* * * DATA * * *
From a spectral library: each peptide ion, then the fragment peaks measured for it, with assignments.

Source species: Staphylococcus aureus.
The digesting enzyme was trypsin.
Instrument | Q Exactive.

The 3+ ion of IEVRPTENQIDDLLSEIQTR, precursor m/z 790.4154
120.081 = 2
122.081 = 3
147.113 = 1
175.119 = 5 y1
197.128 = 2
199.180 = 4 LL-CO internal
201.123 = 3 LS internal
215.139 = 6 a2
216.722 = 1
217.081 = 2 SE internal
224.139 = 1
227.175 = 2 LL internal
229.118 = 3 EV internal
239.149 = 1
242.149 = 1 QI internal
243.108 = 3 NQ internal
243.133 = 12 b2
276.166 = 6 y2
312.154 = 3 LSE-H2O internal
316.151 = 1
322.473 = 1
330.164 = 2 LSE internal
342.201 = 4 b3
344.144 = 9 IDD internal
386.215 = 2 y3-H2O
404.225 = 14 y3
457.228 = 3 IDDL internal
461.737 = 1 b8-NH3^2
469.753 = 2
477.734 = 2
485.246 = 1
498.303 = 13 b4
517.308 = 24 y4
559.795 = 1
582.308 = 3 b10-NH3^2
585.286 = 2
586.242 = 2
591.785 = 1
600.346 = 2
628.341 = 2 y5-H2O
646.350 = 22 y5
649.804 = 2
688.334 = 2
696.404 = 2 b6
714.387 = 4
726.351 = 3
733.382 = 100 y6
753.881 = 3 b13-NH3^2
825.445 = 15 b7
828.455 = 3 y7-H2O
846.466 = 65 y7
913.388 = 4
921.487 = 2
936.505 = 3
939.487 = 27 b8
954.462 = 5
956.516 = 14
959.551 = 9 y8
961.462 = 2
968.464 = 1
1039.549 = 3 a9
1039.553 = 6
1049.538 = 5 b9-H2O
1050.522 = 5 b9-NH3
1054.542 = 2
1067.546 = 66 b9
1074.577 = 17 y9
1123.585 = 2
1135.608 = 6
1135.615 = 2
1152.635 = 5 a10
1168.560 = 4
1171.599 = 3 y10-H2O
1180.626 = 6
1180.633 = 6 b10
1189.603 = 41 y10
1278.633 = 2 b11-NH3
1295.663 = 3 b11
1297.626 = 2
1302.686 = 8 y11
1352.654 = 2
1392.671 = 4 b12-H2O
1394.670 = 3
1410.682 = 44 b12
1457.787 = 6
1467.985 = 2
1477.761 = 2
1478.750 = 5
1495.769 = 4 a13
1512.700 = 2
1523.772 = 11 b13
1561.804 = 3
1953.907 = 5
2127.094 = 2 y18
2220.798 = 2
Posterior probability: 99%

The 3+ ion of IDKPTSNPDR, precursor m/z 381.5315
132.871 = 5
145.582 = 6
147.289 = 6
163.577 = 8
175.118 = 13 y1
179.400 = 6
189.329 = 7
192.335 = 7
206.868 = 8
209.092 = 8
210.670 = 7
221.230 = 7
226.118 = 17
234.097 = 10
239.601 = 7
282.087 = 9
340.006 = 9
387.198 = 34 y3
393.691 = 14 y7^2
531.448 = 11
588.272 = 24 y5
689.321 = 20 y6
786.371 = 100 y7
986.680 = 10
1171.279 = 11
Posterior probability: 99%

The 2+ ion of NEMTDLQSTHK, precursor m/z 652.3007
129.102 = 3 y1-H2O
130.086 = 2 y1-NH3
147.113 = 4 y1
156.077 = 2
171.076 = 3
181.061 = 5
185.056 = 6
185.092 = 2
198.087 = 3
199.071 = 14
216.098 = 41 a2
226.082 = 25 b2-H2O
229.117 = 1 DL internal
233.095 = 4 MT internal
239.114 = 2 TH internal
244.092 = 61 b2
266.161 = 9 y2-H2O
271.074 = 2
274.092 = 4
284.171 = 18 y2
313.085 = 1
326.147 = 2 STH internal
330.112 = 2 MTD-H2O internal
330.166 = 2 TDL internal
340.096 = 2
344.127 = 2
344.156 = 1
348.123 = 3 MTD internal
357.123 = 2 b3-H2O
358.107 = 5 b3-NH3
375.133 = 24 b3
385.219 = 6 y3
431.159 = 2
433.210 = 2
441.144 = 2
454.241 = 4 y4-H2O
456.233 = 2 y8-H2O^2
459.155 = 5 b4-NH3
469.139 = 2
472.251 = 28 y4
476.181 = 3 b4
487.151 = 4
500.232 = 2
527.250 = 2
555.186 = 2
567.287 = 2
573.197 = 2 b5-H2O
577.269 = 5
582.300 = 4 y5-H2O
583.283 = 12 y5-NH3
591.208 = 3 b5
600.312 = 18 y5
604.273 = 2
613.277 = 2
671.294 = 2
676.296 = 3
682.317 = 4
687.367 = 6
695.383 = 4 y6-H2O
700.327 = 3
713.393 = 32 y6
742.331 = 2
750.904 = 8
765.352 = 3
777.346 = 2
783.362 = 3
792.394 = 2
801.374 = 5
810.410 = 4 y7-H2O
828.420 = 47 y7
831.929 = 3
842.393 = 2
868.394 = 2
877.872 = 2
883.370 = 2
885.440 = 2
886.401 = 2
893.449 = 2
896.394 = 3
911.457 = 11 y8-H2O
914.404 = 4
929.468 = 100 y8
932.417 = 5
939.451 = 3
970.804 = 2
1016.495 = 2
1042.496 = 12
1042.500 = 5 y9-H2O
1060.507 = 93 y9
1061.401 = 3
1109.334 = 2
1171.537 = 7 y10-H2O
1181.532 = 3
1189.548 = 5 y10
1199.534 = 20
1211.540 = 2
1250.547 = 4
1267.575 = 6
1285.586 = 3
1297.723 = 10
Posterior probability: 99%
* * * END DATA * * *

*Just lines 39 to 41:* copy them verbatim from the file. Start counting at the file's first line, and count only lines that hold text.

559.795 = 1
582.308 = 3 b10-NH3^2
585.286 = 2